realization of Middle High German î in the Alemannic dialects of Southwest
Germany''. The reflexes of Middle High German (MHG) î as a diphthong forms part
of an important isogloss that delineates the border to those areas where î is
maintained. The data in this paper are subjected to both real time and apparent
time analyses. The computerized method integrates large samples of quantitative
and geographical data as well as knowledge-based data and spontaneous speech
data into the overall analysis. The results indicate that MHG î shows a
unidirectional change towards diphthongization, with the exception of one more
conservative area which maintains a monophthong.

In ''Variation and grammaticization: The emergence of an aspectual opposition'',
Rena Torres Cacoullos investigates the conditioning of variation between the
Spanish Progressive construction 'estar' ('to be (located)') + gerund and the
simple present. The multivariate analysis compares the use of both structures in
sources from the 15th, 17th, and 19th centuries and also tracks the factors
conditioning variation between the progressive and the simple present tense. The
results reveal the gradual emergence of the progressive / non-progressive
opposition. Whereas initially the progressive is a locative construction
accompanied by locatives and post-verbal full NP subjects, over time, the
locative meaning weakens while, simultaneously, aspectual meaning strengthens.
She sees these results as an example of how specific patterns of variation
emerge from grammaticization and give rise to change.

In ''Towards establishing the matrix language in Russian-Estonian
code-switching'', Anastassia Zabrodskaja uses the Matrix Language Frame model
(MLF model, Myers-Scotton 1993, 1997, 2002) to explore different possibilities
in determining the matrix language. Her analysis shows that in most of her data,
the matrix language is clearly definable. However, certain constructions pose
problems for MLF -- e.g., examples of ''double marking'' where a grammatical
function is marked by two functionally equivalent but structurally different
strategies from two languages -- and can best be described as instances of
''congruent lexicalization'' (Muysken 2000).


These articles together underline the breadth of variationist work currently
being done on European languages and dialects. A wide range of linguistic
analyses are represented: phonetic and phonological, morphological,
morphosyntactic, and syntactic variation. Moreover, several papers (e.g.,
Hinskens & Van Oostendorp and Moisl) examine methodological problems in data
collection and the analysis of large data sets. Also, Papapavlou & Sophocleous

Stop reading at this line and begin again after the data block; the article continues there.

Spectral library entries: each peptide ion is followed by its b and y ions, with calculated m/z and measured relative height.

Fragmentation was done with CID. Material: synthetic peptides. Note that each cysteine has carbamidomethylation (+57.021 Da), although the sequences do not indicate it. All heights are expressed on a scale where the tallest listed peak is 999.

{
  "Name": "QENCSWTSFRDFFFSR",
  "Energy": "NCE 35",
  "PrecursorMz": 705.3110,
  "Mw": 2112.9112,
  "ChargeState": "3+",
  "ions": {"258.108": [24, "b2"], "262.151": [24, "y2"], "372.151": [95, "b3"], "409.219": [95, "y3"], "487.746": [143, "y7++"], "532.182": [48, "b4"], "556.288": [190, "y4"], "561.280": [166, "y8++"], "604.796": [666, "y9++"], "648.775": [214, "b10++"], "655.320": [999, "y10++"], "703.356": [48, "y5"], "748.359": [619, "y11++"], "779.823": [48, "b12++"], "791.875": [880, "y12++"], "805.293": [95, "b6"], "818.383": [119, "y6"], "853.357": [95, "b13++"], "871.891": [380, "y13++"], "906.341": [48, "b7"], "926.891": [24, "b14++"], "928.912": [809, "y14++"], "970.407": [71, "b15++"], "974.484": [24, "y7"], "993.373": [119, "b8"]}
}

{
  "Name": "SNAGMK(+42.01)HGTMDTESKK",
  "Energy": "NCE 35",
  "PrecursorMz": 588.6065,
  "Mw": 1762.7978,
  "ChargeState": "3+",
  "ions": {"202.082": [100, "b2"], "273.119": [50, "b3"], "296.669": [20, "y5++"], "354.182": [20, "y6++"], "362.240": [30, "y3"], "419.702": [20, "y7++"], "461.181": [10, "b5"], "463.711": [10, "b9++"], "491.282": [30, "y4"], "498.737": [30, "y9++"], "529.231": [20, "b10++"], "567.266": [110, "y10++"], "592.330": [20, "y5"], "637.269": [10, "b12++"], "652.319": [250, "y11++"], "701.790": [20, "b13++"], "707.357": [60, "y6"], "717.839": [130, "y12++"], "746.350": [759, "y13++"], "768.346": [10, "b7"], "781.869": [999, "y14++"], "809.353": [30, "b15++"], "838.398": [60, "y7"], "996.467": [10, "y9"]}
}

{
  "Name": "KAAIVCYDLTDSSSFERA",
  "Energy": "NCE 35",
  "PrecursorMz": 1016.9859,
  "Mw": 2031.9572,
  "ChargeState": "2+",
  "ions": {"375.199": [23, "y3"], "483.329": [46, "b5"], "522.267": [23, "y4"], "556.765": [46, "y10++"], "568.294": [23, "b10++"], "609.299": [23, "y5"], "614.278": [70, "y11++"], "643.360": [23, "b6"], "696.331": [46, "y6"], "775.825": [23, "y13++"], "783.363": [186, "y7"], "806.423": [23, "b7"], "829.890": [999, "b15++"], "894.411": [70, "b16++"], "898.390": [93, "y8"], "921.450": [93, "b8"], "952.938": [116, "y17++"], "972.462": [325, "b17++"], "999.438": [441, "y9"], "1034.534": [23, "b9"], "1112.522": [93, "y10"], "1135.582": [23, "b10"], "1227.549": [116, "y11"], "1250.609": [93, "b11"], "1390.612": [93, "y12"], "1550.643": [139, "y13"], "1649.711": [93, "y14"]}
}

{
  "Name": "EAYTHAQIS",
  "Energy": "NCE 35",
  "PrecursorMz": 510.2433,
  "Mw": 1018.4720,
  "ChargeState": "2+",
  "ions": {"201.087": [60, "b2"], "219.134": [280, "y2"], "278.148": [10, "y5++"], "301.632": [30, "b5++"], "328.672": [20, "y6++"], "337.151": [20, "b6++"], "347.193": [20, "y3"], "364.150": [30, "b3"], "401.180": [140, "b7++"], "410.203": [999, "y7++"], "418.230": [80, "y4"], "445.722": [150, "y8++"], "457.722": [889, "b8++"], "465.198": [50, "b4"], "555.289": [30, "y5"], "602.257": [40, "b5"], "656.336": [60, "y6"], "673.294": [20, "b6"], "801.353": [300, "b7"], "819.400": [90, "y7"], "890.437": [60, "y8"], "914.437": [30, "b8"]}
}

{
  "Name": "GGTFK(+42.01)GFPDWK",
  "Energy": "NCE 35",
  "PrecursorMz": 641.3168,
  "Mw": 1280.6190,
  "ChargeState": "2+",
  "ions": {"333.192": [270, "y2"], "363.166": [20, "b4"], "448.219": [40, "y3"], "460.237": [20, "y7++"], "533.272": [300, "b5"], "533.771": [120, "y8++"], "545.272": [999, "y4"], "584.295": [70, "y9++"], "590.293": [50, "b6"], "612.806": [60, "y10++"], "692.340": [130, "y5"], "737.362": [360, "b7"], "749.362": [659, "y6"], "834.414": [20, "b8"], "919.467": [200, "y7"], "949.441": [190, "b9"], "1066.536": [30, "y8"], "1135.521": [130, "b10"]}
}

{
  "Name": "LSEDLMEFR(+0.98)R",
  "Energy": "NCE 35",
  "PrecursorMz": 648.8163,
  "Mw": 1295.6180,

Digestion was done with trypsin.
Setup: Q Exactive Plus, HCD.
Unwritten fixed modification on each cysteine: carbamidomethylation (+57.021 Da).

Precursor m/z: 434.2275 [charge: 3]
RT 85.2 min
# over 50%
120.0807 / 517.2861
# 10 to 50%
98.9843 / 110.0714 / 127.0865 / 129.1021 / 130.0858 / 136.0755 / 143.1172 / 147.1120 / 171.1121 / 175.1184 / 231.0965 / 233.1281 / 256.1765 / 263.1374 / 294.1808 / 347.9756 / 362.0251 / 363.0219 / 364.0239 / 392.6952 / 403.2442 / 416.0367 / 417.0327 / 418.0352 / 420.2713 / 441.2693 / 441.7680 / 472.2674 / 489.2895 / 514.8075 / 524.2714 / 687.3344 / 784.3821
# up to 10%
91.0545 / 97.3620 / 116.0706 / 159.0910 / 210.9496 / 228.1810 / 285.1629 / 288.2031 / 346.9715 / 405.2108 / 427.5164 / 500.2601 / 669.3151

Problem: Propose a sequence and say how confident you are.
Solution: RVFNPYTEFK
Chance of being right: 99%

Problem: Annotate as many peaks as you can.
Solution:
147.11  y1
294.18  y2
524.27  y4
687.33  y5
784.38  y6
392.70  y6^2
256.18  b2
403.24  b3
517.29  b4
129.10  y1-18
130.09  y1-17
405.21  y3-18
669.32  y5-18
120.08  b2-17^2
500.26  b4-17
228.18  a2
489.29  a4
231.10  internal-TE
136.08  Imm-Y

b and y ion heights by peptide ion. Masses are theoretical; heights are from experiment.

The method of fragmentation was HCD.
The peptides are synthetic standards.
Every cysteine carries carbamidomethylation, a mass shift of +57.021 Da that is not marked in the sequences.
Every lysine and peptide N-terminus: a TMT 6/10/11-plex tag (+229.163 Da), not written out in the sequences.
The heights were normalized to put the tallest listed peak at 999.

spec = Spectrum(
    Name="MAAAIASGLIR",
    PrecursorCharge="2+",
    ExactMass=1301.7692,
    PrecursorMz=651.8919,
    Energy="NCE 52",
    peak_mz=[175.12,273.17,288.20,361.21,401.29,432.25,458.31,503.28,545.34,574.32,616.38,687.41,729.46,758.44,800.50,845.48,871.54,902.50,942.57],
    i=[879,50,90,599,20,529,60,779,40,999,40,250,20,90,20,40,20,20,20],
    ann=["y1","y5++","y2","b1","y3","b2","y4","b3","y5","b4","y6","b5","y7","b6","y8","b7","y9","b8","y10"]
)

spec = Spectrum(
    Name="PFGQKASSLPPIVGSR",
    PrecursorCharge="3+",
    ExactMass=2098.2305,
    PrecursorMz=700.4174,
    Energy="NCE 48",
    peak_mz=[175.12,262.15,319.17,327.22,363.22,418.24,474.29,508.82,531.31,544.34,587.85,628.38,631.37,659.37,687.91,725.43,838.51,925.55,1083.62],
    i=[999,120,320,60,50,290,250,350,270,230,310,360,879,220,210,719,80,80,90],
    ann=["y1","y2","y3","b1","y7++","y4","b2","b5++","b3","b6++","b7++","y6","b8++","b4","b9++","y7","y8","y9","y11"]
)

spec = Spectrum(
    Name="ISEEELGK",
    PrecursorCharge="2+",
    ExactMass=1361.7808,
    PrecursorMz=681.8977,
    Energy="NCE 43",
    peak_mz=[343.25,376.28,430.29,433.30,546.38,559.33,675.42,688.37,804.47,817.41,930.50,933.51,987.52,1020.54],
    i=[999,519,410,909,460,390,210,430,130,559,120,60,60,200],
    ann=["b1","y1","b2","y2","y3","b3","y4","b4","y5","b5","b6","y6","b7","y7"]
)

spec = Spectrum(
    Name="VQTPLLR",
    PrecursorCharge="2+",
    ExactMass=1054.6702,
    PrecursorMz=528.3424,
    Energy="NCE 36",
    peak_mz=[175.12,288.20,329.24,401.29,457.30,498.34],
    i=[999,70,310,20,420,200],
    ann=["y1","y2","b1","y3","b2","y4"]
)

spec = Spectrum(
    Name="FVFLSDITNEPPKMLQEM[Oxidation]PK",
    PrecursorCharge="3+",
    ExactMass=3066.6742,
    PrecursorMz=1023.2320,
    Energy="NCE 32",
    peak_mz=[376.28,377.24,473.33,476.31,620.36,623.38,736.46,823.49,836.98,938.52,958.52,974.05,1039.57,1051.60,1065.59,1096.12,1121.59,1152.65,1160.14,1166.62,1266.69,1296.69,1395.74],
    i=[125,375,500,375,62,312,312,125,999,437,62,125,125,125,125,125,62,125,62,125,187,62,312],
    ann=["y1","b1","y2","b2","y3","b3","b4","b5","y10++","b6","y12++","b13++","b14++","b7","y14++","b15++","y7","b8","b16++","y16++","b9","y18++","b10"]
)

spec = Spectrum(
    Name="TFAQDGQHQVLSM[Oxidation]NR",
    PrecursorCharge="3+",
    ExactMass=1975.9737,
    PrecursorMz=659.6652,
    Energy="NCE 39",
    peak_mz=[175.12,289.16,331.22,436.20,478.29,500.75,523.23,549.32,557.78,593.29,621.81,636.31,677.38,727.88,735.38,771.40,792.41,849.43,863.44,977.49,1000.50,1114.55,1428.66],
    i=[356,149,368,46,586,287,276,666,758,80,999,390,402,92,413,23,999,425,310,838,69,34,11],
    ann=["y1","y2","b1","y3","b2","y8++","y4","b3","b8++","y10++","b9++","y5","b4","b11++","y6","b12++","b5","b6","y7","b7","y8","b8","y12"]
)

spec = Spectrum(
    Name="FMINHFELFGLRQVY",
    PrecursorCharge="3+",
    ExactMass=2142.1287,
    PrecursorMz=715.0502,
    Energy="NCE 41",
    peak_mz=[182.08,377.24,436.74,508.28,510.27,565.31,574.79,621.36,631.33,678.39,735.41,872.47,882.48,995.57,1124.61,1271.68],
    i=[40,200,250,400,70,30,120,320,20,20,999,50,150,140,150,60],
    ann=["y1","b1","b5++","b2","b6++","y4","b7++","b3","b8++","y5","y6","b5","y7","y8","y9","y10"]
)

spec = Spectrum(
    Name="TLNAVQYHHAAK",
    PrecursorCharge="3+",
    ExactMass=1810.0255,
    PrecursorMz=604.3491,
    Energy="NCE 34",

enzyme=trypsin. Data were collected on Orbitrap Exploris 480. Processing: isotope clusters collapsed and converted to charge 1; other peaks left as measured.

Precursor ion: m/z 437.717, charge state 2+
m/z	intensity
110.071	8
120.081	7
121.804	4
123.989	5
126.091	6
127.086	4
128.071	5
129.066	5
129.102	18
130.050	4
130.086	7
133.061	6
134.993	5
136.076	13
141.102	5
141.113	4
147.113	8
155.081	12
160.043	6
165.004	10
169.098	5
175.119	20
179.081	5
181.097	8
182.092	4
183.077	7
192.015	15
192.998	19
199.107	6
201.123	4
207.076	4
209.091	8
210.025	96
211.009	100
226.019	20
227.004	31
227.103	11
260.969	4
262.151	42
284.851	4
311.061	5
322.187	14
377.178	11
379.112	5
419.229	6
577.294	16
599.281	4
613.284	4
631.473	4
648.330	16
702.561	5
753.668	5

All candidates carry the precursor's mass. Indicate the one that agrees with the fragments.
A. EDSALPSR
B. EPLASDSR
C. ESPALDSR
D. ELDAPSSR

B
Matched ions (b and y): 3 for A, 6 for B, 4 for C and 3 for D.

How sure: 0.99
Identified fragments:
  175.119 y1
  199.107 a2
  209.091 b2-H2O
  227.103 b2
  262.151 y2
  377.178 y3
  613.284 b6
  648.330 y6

and Rowe examine the role of language attitudes in their data.

The chapters are well-written and contain appropriate statistical analyses,
tables, and discussion. Although some require a detailed knowledge of the
subject area, many are accessible to less specialized readers. All can serve as
examples of linguistic research to graduate students and others. Particularly
the papers addressing methodological issues and innovations will be helpful to
others facing similar problems in analysis and interpretation of data.

Along with my overall positive impression of the content of the articles, I have
a concern about the organization. Although the editors present short summaries
of the articles by linguistic subfield (phonetics, phonology, morphology, etc.)
in the introduction, the volume does not follow this order and the articles
appear alphabetically by last names of the first authors. This is unfortunate: A
grouping by linguistic subfield, e.g., perhaps into sections on phonetics /
phonology, morphology, etc. would give the reader a better overview of the

Overall, this publication is a wonderful example of the interesting and
important findings emerging from current variationist studies on European


Hudson, R. 2007. Language Networks: The new Word Grammar. Oxford: Oxford
University Press.

Labov, W. 2007. Transmission and diffusion. In Language 83, 344-387.

Marantz, A. 2001. Words. Ms., MIT.

Myers-Scotton, C. 1993. Duelling languages: Grammatical structure in
code-switching. Oxford: Oxford University Press.

Myers-Scotton, C. 1997. Duelling languages: Grammatical structure in
code-switching. Oxford: Clarendon.

Myers-Scotton, C. 2002. Contact Linguistics: Bilingual encounters and
grammatical outcomes. Oxford: Oxford University Press.

Muysken, P. 2000. Bilingual Speech: A typology of code-mixing. Cambridge:
Cambridge University Press.

Eva-María Suárez Büdenbender currently holds the position of Visiting Assistant Professor of Spanish at Shepherd University. Her research interests include sociolinguistics, dialectology, language/dialect contact, and bilingualism.